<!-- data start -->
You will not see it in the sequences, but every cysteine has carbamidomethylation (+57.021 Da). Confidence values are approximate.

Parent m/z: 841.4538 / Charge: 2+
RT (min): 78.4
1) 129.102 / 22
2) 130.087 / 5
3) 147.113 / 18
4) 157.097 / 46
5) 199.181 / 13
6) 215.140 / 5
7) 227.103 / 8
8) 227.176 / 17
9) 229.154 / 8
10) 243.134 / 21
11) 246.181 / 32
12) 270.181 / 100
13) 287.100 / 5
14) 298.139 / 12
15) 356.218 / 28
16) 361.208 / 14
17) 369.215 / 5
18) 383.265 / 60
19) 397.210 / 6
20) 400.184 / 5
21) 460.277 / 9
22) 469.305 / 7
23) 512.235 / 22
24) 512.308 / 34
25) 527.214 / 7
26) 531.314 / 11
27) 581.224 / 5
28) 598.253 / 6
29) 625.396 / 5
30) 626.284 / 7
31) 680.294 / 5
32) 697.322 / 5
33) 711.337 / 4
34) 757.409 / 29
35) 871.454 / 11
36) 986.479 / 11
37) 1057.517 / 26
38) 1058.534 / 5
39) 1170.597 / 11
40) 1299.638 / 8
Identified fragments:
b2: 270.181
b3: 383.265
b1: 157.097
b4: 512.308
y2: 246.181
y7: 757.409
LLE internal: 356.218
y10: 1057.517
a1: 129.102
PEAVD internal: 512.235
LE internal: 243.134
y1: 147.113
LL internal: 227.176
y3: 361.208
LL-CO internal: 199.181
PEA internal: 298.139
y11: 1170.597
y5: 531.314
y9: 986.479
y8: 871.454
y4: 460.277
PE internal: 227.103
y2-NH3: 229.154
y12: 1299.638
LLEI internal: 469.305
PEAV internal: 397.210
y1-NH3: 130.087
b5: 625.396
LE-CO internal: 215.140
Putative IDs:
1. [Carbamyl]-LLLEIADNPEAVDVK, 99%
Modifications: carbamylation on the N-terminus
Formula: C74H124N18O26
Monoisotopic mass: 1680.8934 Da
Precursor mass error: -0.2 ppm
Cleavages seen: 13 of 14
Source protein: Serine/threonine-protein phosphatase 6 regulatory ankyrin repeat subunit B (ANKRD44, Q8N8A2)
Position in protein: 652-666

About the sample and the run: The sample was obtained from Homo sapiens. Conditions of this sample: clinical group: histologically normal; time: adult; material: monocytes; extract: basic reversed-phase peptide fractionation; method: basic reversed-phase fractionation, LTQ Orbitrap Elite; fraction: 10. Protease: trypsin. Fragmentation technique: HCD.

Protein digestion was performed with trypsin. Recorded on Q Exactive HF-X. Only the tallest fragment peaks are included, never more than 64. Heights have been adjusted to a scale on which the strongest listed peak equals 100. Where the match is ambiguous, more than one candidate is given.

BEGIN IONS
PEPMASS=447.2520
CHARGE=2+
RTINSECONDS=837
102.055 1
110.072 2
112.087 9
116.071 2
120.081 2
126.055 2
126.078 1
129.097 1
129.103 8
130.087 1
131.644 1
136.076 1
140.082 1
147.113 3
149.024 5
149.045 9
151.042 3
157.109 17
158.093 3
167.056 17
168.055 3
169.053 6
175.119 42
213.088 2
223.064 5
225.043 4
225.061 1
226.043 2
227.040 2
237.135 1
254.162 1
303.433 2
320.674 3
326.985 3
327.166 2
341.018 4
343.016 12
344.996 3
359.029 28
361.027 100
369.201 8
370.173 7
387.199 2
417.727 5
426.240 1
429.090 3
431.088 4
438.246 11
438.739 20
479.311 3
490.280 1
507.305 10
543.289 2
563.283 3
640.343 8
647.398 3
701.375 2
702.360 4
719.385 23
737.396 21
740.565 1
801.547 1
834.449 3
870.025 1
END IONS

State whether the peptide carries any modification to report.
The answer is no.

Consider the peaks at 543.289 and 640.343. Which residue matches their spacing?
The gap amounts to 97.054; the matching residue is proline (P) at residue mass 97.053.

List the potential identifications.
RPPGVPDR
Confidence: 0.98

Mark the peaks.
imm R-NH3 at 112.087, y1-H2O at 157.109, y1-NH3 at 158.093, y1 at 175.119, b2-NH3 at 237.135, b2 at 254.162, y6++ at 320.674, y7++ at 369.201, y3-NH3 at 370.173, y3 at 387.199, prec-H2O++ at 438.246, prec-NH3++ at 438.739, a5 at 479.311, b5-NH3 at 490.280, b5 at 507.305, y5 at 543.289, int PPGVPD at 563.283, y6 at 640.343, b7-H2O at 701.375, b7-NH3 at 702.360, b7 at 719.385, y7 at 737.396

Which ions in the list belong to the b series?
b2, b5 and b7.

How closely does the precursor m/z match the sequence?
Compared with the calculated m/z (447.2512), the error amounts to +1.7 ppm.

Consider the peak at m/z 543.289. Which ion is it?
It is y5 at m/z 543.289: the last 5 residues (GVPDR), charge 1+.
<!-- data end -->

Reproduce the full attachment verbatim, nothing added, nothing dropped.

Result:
You will not see it in the sequences, but every cysteine has carbamidomethylation (+57.021 Da). Confidence values are approximate.

Parent m/z: 841.4538 / Charge: 2+
RT (min): 78.4
1) 129.102 / 22
2) 130.087 / 5
3) 147.113 / 18
4) 157.097 / 46
5) 199.181 / 13
6) 215.140 / 5
7) 227.103 / 8
8) 227.176 / 17
9) 229.154 / 8
10) 243.134 / 21
11) 246.181 / 32
12) 270.181 / 100
13) 287.100 / 5
14) 298.139 / 12
15) 356.218 / 28
16) 361.208 / 14
17) 369.215 / 5
18) 383.265 / 60
19) 397.210 / 6
20) 400.184 / 5
21) 460.277 / 9
22) 469.305 / 7
23) 512.235 / 22
24) 512.308 / 34
25) 527.214 / 7
26) 531.314 / 11
27) 581.224 / 5
28) 598.253 / 6
29) 625.396 / 5
30) 626.284 / 7
31) 680.294 / 5
32) 697.322 / 5
33) 711.337 / 4
34) 757.409 / 29
35) 871.454 / 11
36) 986.479 / 11
37) 1057.517 / 26
38) 1058.534 / 5
39) 1170.597 / 11
40) 1299.638 / 8
Identified fragments:
b2: 270.181
b3: 383.265
b1: 157.097
b4: 512.308
y2: 246.181
y7: 757.409
LLE internal: 356.218
y10: 1057.517
a1: 129.102
PEAVD internal: 512.235
LE internal: 243.134
y1: 147.113
LL internal: 227.176
y3: 361.208
LL-CO internal: 199.181
PEA internal: 298.139
y11: 1170.597
y5: 531.314
y9: 986.479
y8: 871.454
y4: 460.277
PE internal: 227.103
y2-NH3: 229.154
y12: 1299.638
LLEI internal: 469.305
PEAV internal: 397.210
y1-NH3: 130.087
b5: 625.396
LE-CO internal: 215.140
Putative IDs:
1. [Carbamyl]-LLLEIADNPEAVDVK, 99%
Modifications: carbamylation on the N-terminus
Formula: C74H124N18O26
Monoisotopic mass: 1680.8934 Da
Precursor mass error: -0.2 ppm
Cleavages seen: 13 of 14
Source protein: Serine/threonine-protein phosphatase 6 regulatory ankyrin repeat subunit B (ANKRD44, Q8N8A2)
Position in protein: 652-666

About the sample and the run: The sample was obtained from Homo sapiens. Conditions of this sample: clinical group: histologically normal; time: adult; material: monocytes; extract: basic reversed-phase peptide fractionation; method: basic reversed-phase fractionation, LTQ Orbitrap Elite; fraction: 10. Protease: trypsin. Fragmentation technique: HCD.

Protein digestion was performed with trypsin. Recorded on Q Exactive HF-X. Only the tallest fragment peaks are included, never more than 64. Heights have been adjusted to a scale on which the strongest listed peak equals 100. Where the match is ambiguous, more than one candidate is given.

BEGIN IONS
PEPMASS=447.2520
CHARGE=2+
RTINSECONDS=837
102.055 1
110.072 2
112.087 9
116.071 2
120.081 2
126.055 2
126.078 1
129.097 1
129.103 8
130.087 1
131.644 1
136.076 1
140.082 1
147.113 3
149.024 5
149.045 9
151.042 3
157.109 17
158.093 3
167.056 17
168.055 3
169.053 6
175.119 42
213.088 2
223.064 5
225.043 4
225.061 1
226.043 2
227.040 2
237.135 1
254.162 1
303.433 2
320.674 3
326.985 3
327.166 2
341.018 4
343.016 12
344.996 3
359.029 28
361.027 100
369.201 8
370.173 7
387.199 2
417.727 5
426.240 1
429.090 3
431.088 4
438.246 11
438.739 20
479.311 3
490.280 1
507.305 10
543.289 2
563.283 3
640.343 8
647.398 3
701.375 2
702.360 4
719.385 23
737.396 21
740.565 1
801.547 1
834.449 3
870.025 1
END IONS

State whether the peptide carries any modification to report.
The answer is no.

Consider the peaks at 543.289 and 640.343. Which residue matches their spacing?
The gap amounts to 97.054; the matching residue is proline (P) at residue mass 97.053.

List the potential identifications.
RPPGVPDR
Confidence: 0.98

Mark the peaks.
imm R-NH3 at 112.087, y1-H2O at 157.109, y1-NH3 at 158.093, y1 at 175.119, b2-NH3 at 237.135, b2 at 254.162, y6++ at 320.674, y7++ at 369.201, y3-NH3 at 370.173, y3 at 387.199, prec-H2O++ at 438.246, prec-NH3++ at 438.739, a5 at 479.311, b5-NH3 at 490.280, b5 at 507.305, y5 at 543.289, int PPGVPD at 563.283, y6 at 640.343, b7-H2O at 701.375, b7-NH3 at 702.360, b7 at 719.385, y7 at 737.396

Which ions in the list belong to the b series?
b2, b5 and b7.

How closely does the precursor m/z match the sequence?
Compared with the calculated m/z (447.2512), the error amounts to +1.7 ppm.

Consider the peak at m/z 543.289. Which ion is it?
It is y5 at m/z 543.289: the last 5 residues (GVPDR), charge 1+.